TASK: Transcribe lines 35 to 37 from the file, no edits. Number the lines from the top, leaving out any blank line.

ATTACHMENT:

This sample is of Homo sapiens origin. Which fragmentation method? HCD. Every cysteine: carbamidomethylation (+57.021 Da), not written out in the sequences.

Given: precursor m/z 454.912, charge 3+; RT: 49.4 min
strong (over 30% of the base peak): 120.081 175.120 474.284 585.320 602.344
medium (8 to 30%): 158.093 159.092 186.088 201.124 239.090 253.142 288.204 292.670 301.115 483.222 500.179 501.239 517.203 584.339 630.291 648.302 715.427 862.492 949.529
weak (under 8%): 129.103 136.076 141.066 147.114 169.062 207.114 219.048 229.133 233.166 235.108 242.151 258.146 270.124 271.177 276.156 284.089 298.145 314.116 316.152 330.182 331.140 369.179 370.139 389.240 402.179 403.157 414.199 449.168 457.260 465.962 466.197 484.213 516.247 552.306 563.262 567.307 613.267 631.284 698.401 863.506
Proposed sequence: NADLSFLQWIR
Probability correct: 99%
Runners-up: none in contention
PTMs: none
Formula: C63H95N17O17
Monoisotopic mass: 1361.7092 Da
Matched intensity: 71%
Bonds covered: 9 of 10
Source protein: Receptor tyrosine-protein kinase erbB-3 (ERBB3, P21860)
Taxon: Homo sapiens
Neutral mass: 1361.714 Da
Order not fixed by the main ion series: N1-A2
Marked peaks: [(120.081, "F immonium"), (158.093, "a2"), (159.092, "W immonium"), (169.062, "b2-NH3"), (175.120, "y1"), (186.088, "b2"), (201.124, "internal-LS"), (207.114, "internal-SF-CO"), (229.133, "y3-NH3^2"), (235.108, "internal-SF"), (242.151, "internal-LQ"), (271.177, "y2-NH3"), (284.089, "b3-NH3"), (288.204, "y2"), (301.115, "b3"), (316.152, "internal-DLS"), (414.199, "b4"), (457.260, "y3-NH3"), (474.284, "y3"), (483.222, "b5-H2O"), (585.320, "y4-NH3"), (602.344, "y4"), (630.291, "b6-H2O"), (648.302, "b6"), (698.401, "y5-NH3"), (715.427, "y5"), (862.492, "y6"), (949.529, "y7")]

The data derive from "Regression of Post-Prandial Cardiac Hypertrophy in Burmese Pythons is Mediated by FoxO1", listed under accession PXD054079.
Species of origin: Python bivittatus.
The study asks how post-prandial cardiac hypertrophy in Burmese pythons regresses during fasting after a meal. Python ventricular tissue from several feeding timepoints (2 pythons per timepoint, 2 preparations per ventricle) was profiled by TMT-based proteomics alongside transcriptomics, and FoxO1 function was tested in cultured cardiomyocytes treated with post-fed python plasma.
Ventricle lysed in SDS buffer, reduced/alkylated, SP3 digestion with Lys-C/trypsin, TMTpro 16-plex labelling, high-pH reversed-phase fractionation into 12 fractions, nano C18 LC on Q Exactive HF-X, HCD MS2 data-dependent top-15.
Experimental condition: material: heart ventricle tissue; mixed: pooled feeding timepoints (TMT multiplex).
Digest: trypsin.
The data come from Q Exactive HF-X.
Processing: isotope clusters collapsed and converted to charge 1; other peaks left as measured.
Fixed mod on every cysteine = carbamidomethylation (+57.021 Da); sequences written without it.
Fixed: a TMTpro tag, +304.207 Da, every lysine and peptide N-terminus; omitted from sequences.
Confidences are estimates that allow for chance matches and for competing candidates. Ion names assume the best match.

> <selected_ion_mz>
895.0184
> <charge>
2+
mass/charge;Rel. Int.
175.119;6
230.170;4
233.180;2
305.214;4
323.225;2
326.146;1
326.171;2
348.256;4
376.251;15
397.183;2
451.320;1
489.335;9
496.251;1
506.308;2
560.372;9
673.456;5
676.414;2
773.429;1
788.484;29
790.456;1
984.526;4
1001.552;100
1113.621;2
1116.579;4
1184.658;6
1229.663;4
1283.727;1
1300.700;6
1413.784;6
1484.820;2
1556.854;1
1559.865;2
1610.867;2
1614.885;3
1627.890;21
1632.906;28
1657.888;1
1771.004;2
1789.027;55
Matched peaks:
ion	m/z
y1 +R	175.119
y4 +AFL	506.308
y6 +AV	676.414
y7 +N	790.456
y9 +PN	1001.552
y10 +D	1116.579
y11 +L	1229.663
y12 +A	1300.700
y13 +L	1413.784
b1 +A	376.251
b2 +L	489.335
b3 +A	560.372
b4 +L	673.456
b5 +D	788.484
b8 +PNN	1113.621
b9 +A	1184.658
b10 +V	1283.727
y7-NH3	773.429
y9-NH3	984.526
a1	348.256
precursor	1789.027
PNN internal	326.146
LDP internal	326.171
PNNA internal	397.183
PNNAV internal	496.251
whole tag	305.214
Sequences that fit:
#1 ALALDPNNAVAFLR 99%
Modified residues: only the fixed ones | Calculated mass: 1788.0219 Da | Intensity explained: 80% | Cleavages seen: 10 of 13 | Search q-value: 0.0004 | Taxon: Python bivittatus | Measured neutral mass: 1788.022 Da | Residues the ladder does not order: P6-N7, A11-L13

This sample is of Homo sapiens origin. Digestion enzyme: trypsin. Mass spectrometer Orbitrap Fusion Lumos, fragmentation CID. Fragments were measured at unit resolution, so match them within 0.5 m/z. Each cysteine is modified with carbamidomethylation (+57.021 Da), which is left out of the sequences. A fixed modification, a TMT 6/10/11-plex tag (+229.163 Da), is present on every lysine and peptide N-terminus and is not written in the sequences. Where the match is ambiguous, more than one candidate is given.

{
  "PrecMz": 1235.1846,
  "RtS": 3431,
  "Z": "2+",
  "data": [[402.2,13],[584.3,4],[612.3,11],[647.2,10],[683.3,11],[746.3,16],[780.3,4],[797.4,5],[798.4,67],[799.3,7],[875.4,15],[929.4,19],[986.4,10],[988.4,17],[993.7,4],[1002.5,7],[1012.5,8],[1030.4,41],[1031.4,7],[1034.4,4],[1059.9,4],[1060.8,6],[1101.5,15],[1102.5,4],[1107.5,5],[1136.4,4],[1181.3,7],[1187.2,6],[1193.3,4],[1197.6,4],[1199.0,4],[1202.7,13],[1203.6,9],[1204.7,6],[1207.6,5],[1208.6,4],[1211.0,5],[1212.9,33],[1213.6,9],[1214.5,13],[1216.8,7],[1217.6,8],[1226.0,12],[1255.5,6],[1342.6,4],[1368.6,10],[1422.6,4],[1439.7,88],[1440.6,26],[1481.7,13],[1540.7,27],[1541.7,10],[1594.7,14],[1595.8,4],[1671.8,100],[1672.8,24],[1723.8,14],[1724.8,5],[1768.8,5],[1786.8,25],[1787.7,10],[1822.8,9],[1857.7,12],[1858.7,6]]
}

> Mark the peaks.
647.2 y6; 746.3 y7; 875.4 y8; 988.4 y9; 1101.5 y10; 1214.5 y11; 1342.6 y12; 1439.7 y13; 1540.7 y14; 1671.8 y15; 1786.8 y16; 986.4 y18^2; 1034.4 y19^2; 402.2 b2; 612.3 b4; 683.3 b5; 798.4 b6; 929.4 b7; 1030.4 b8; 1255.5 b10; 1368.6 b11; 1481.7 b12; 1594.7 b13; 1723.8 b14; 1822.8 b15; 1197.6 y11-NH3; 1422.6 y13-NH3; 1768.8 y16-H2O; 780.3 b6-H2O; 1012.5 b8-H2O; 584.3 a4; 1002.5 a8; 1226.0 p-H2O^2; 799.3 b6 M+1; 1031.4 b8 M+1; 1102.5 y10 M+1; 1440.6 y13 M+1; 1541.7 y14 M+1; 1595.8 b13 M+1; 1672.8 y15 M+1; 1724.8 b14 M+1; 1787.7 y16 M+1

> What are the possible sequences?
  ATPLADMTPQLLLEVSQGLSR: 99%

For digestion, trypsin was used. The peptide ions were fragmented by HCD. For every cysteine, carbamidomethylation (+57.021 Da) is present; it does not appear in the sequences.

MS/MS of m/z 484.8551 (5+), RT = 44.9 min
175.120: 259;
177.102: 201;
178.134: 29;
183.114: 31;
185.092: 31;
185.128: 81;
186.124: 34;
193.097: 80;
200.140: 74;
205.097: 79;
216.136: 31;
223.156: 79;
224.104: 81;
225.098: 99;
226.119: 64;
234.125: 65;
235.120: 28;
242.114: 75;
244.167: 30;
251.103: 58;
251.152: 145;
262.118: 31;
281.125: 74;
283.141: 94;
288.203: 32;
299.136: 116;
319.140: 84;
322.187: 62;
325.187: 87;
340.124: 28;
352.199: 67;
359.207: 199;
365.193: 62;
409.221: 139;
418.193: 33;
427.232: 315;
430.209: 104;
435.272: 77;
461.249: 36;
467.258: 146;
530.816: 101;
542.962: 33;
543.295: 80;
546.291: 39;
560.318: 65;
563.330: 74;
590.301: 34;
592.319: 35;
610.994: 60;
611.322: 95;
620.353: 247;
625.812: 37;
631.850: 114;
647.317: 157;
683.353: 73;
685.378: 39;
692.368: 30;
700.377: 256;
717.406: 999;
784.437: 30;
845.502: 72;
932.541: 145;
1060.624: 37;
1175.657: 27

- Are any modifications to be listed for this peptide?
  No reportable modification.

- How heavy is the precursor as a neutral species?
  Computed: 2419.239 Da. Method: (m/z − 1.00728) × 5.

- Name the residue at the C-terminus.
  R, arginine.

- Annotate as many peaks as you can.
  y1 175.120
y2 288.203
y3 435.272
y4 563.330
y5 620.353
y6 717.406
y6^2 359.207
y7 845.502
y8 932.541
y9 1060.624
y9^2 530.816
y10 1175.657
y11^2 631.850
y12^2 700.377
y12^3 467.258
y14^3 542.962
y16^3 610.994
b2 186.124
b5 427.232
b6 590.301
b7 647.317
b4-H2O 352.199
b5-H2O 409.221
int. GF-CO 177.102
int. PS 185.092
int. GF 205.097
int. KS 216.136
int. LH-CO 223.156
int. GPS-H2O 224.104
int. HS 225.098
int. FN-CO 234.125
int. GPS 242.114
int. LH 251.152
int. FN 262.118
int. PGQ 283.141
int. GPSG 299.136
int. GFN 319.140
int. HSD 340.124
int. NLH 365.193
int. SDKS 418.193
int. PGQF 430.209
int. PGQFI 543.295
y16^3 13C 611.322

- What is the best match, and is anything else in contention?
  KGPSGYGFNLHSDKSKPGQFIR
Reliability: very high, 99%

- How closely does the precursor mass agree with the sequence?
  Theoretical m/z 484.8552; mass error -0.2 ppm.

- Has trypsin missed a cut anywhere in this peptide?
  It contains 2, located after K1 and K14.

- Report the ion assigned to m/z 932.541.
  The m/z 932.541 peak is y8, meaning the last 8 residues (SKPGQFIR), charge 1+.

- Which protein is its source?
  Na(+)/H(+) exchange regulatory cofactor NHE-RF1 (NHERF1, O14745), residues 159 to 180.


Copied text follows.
175.119;6
230.170;4
233.180;2